The many woes of translation work have kept me occupied for the last couple of weeks. You see, since there is no work available which is relevant to me, that is one matching my knowledge and background, I have assumed the role of "junior" translator type of person. At least I am being productive, I hope. As a native English speaker, I have been invited (asked in panic and desperation) to help out with a number of so-called important documents that need to be written in snappy attractive flowing sentences. By tomorrow. Should have already been done yesterday.
The average Dutch person is pretty good in written English but misses out in the subtle writing style required to catch ones attention and pull the reader along to the desired conclusions. This is the company for you! Selling by using the written form is an art in itself. Now that that rumor has spread through the company grapevine, I get called by tons of people all the time. You see, I am an experienced senior project manager, NOT a (junior) technical writer. How dare you! However, I am expected to remain productive during very difficult times, so it is difficult to say no. The ironic thing is that all this internal activity I work hard at and occupy myself with is not valued very highly by my employer. No, not in the very least. He is greedy and only wants money, more and more money.
In the meantime, I am expected to search out and land a so-called "paying" assignment somewhere, a lucrative project, or I am out of there! See you later, man. See you in prison.
Now, translating is okay for a while. It does involve some creativity and it can be quite challenging receiving scraps and pieces of input from everyone every which way and trying to collate varying writing styles into one coherent piece of majestic art. In Dutch, there are many many words that consist of many many words put together, at times exceeding thirty to forty letters, believe it or not. These humongous word forms represent one concept that cannot be easily translated into English form without producing some mangled spaghetti sentence. Take for example the following words:
omgekeerdevenredigheid - inversely proportional.
huishuidelijke aangelegenheden - domestic affairs.
matigheidsgenootschap - temperance society.
onfatsoelijkheid - indecency.
fijngevoeligheden - niceties.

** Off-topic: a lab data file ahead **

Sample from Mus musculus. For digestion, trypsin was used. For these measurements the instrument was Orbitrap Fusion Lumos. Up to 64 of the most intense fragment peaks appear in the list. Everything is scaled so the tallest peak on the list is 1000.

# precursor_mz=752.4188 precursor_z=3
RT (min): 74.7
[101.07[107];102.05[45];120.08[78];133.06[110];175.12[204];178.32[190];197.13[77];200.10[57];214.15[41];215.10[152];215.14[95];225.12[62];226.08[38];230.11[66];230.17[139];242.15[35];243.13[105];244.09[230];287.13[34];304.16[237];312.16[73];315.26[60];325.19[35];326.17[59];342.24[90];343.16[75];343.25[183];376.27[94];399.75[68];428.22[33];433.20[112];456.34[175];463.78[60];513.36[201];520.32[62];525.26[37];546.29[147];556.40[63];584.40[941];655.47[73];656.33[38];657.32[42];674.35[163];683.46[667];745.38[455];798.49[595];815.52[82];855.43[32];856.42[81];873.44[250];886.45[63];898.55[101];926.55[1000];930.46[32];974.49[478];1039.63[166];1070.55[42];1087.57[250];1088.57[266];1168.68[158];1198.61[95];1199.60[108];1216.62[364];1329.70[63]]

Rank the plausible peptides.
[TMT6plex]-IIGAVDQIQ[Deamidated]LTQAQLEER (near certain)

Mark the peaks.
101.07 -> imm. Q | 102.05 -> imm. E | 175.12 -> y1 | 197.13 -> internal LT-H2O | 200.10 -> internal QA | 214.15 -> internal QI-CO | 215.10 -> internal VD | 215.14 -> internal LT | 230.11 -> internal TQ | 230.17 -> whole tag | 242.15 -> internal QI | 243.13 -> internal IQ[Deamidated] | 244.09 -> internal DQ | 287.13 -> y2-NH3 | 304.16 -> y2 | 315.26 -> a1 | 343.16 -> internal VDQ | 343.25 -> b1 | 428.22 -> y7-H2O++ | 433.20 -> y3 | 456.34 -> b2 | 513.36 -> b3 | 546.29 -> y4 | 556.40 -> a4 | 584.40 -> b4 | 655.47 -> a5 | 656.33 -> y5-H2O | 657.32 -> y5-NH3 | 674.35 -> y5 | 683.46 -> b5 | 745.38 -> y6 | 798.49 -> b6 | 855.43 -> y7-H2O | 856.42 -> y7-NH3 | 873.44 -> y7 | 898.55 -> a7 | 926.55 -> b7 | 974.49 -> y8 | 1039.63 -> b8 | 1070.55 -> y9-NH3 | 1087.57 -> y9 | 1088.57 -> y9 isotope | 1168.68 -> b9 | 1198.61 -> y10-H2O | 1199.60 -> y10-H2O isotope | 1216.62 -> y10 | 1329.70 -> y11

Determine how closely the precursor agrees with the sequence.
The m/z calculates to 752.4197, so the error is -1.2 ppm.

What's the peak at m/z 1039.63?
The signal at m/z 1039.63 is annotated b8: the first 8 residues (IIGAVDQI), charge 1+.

samentrekkingsteken - circumflex.
onverschoonbaarheid - inexcusable.
ontwikkelingsgeschiedenis - history of development.
openbaargemeentevervoer - public transportation.
The last word in the list openbaargemeentevervoer is especially interesting as it reminds me of the very first week I was living in Holland. I decided to take a bike trip to the countryside north of Amsterdam. In order to get there, I first had to take a ferry behind the train station. As I stood waiting for the ferry to return from the other side, I could not help seeing the large thick yellow letters spanning the full length of the ship. Even today I can see the clearly as if it was yesterday:
O-P-E-N-B-A-A-R-G-E-M-E-E-N-T-E-V-E-R-V-O-E-RAs a non-native Dutch speaker (who just happens to come from America where the conversation consists at most of a bunch of short and choppy sentences) such a long word is impressive to say the least. How can people in this country read and think and talk all at the same time? Does the human mind first have to collate the whole length of twenty-four letters before it is known what is implied? Or is there some kind of intuitive foresight that after the second or third syllable, combined with some contextual reference mode, where the mind can already jump into the future and figure things out. This is the very same with the construction of passive tense where the verb forms do not appear until the end of the sentence. How does one know what the action is when the verb does not appear until the end of the sentence?
Put this way: How does one the action when the verb until the end of the sentence know does not appear?
So should I continue this translating stuff? No thanks but thanks. I have no choice now, so just make the best of it. Yes, thanks.